It was 2017, but it seems like decades ago given everything we’ve managed this past year. That’s when I was chair of the committee that ushered in the final version of NACAC’s Code of Ethics and Professional Practice.
The code – a point of pride for the association and a touchstone for members – was replaced last year with the Guide to Ethical Practice in College Admission. As we all know, that action was necessitated by the US Department of Justice investigation of NACAC and the resulting consent decree.
The change from code to guide was a seismic one for the association. Our standards of behavior are no longer framed as do’s and don’ts. We no longer have a mandatory rulebook that is monitored and enforced.
What we do have is a compass. And an opportunity.
The compass is the Guide to Ethical Practice in College Admission, our gold standard for good practice in the college counseling and admission profession. In the classroom, I’d call this “required” reading, and I encourage all NACAC members to become familiar with the full document. The principles are the foundation for how we serve students and fellow professionals with honesty, integrity, transparency, equity, and respect.
NACAC has always focused on student-centered ethical practice. The question before us now is how to continue this focus without the benefit of explicit rules and enforcement. A recent report put it this way:
“…[this is a] change in direction for NACAC – one that [will] move us beyond a role in which we self-regulate to one in which we must advocate and rely on our core values to represent what is good and noble in higher education admission, while also naming what is wrong and detrimental.”
A step in that direction is the development of markers for our “true north.” Stated simply, we need to set a standard and measure our policies and practices with the question, “Is this good for students?”.
Two weeks ago, the Admission Practices (AP) Committee met with a group of affiliate AP leaders and staff to begin to chart our course for 2021 and beyond. All agreed that practical information and guidance from NACAC would support each of us individually in our daily decision making, strengthen the profession and our institutions, and increase the value of our service to students and families.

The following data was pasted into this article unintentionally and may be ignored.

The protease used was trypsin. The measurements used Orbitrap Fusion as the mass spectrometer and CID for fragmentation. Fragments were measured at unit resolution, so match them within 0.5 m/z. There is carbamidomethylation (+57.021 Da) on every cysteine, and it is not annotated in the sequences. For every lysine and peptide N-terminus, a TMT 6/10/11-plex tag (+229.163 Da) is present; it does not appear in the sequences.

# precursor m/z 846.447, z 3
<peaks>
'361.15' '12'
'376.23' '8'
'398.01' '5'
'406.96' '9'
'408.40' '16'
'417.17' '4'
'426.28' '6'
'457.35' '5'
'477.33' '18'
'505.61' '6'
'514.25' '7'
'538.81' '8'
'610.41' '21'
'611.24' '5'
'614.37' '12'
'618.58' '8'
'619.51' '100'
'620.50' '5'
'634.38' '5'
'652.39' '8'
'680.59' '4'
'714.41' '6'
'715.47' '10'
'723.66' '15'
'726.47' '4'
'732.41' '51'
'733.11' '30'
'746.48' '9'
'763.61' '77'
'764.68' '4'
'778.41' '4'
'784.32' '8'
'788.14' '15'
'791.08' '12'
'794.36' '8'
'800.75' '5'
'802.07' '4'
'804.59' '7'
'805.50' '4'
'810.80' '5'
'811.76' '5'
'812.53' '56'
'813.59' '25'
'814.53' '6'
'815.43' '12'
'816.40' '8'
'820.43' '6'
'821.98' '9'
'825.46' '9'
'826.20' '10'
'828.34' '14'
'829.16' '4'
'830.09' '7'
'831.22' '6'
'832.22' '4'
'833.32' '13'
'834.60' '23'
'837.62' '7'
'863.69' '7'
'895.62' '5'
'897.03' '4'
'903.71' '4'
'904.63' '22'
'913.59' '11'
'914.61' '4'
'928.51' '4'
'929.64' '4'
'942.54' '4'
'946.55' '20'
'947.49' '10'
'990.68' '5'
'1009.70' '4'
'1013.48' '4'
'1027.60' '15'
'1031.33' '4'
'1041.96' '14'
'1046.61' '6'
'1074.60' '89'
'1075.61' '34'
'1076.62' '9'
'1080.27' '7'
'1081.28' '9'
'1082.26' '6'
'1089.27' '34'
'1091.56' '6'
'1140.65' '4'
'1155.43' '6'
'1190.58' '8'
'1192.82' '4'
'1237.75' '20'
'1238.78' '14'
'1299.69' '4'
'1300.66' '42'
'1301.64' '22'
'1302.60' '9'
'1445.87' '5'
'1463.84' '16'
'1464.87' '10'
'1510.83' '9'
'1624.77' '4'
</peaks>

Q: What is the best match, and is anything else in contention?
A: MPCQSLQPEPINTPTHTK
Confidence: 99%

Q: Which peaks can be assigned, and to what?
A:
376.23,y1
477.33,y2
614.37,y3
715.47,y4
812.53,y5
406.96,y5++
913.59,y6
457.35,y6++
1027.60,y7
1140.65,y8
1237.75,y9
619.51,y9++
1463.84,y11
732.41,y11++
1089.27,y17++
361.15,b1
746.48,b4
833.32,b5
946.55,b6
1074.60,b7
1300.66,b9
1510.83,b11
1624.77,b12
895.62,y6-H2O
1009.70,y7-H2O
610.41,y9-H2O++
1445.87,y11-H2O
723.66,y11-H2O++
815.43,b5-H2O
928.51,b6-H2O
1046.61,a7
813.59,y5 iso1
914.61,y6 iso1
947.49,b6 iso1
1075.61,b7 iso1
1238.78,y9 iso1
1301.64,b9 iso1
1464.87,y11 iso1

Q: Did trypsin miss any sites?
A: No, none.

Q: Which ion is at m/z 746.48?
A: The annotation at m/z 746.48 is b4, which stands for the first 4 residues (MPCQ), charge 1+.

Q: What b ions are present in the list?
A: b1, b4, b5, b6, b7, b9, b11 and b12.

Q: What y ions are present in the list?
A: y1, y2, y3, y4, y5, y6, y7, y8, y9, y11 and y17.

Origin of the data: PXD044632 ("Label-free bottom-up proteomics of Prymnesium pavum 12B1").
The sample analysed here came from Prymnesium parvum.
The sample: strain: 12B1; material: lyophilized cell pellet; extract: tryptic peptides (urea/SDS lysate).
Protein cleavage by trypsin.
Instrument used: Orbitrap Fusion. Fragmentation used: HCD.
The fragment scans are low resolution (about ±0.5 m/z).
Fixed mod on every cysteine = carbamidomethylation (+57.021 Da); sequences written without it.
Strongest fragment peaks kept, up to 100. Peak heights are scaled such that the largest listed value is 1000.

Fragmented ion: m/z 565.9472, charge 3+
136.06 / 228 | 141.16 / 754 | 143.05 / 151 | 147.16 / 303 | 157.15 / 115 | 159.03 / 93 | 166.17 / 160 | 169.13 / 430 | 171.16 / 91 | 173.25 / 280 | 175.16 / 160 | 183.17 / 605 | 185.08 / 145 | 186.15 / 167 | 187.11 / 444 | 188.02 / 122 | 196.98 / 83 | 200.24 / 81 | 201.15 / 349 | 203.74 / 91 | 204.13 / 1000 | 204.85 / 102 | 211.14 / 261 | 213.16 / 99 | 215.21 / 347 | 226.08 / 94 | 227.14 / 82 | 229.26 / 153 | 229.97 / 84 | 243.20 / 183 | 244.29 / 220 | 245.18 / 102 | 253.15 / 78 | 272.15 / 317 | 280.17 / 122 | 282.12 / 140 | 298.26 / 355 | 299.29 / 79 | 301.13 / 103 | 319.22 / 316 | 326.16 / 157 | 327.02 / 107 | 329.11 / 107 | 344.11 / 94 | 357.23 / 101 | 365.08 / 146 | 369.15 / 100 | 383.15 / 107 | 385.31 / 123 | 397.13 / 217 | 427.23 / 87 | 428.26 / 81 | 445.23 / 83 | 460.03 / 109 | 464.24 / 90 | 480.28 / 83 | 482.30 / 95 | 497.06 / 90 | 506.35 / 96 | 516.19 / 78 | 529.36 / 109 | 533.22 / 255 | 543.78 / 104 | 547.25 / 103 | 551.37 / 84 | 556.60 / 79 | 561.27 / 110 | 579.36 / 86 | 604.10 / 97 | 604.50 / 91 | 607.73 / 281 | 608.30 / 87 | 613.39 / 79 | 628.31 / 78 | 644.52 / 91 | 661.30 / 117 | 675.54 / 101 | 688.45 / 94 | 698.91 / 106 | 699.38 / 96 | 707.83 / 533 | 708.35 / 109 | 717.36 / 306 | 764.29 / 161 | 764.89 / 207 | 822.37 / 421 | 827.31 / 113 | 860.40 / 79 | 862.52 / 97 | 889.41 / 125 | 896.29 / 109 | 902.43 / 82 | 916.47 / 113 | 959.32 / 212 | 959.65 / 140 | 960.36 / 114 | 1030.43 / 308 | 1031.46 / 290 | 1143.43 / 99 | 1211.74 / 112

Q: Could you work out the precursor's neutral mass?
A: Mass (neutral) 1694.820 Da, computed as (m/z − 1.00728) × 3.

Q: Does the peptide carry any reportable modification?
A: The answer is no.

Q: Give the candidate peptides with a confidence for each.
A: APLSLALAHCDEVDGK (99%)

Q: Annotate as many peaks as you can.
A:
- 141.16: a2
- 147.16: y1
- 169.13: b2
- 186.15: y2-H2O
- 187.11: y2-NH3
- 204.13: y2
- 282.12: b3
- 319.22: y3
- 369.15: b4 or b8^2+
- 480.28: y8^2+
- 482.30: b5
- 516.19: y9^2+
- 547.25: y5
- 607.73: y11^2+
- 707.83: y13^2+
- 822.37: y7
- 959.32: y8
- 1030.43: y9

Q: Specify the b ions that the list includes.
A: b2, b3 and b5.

Over the coming months, NACAC members and leaders will help inform the creation of these markers. By the fall, our goal is to begin implementing support for members through education program for defining expectations; pathways for resolving professional challenges; and forums for the exchange of information and ideas. In short, we will begin to equip NACAC members with the knowledge and training to discern:
- Why an ethical framework is important for our profession,
- How to determine what is in the best interest of students, and
- What ethical practice means in the real world for secondary school counselors, independent education consultants, college admission professionals, and community-based professionals.
NACAC has a storied history of promoting ethical college admission practices, and our association has always evolved to identify new and different ways to serve students. I know that together we’ll arrive at our ultimate goal – to ensure that our culture and values of ethical practices are far stronger than any individual rules.
University of Denver, Vice Chancellor for Enrollment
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